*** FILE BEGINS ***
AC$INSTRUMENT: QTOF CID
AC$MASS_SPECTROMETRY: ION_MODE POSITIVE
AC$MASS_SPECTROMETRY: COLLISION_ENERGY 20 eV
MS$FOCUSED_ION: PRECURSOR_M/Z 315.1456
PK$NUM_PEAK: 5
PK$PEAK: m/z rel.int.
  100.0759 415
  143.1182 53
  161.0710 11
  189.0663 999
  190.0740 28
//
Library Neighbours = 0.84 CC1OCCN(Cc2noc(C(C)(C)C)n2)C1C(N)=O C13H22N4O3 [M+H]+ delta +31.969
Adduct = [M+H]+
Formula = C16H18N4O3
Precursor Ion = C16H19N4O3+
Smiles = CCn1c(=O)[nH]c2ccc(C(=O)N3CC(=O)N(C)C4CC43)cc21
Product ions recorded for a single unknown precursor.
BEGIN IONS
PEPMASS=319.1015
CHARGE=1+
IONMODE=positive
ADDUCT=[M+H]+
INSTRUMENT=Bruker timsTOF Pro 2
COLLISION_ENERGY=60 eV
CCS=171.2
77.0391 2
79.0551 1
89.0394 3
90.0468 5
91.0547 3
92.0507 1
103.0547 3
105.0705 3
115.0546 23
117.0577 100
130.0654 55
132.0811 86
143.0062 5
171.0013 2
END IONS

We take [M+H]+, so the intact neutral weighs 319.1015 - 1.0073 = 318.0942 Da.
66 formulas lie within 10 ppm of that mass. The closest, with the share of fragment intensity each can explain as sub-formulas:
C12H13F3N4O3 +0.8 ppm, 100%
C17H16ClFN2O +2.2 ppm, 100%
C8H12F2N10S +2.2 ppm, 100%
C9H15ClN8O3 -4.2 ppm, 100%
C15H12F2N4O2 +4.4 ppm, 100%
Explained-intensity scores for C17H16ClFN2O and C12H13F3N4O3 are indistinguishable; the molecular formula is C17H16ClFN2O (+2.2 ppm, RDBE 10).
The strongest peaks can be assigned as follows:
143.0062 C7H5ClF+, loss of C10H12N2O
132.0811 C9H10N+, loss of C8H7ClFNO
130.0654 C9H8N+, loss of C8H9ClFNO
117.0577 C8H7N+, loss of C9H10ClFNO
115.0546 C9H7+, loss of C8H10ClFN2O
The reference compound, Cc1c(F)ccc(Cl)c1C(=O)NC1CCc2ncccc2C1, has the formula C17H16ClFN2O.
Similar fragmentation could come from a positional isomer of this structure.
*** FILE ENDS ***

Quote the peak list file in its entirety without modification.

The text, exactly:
AC$INSTRUMENT: QTOF CID
AC$MASS_SPECTROMETRY: ION_MODE POSITIVE
AC$MASS_SPECTROMETRY: COLLISION_ENERGY 20 eV
MS$FOCUSED_ION: PRECURSOR_M/Z 315.1456
PK$NUM_PEAK: 5
PK$PEAK: m/z rel.int.
  100.0759 415
  143.1182 53
  161.0710 11
  189.0663 999
  190.0740 28
//
Library Neighbours = 0.84 CC1OCCN(Cc2noc(C(C)(C)C)n2)C1C(N)=O C13H22N4O3 [M+H]+ delta +31.969
Adduct = [M+H]+
Formula = C16H18N4O3
Precursor Ion = C16H19N4O3+
Smiles = CCn1c(=O)[nH]c2ccc(C(=O)N3CC(=O)N(C)C4CC43)cc21
Product ions recorded for a single unknown precursor.
BEGIN IONS
PEPMASS=319.1015
CHARGE=1+
IONMODE=positive
ADDUCT=[M+H]+
INSTRUMENT=Bruker timsTOF Pro 2
COLLISION_ENERGY=60 eV
CCS=171.2
77.0391 2
79.0551 1
89.0394 3
90.0468 5
91.0547 3
92.0507 1
103.0547 3
105.0705 3
115.0546 23
117.0577 100
130.0654 55
132.0811 86
143.0062 5
171.0013 2
END IONS

We take [M+H]+, so the intact neutral weighs 319.1015 - 1.0073 = 318.0942 Da.
66 formulas lie within 10 ppm of that mass. The closest, with the share of fragment intensity each can explain as sub-formulas:
C12H13F3N4O3 +0.8 ppm, 100%
C17H16ClFN2O +2.2 ppm, 100%
C8H12F2N10S +2.2 ppm, 100%
C9H15ClN8O3 -4.2 ppm, 100%
C15H12F2N4O2 +4.4 ppm, 100%
Explained-intensity scores for C17H16ClFN2O and C12H13F3N4O3 are indistinguishable; the molecular formula is C17H16ClFN2O (+2.2 ppm, RDBE 10).
The strongest peaks can be assigned as follows:
143.0062 C7H5ClF+, loss of C10H12N2O
132.0811 C9H10N+, loss of C8H7ClFNO
130.0654 C9H8N+, loss of C8H9ClFNO
117.0577 C8H7N+, loss of C9H10ClFNO
115.0546 C9H7+, loss of C8H10ClFN2O
The reference compound, Cc1c(F)ccc(Cl)c1C(=O)NC1CCc2ncccc2C1, has the formula C17H16ClFN2O.
Similar fragmentation could come from a positional isomer of this structure.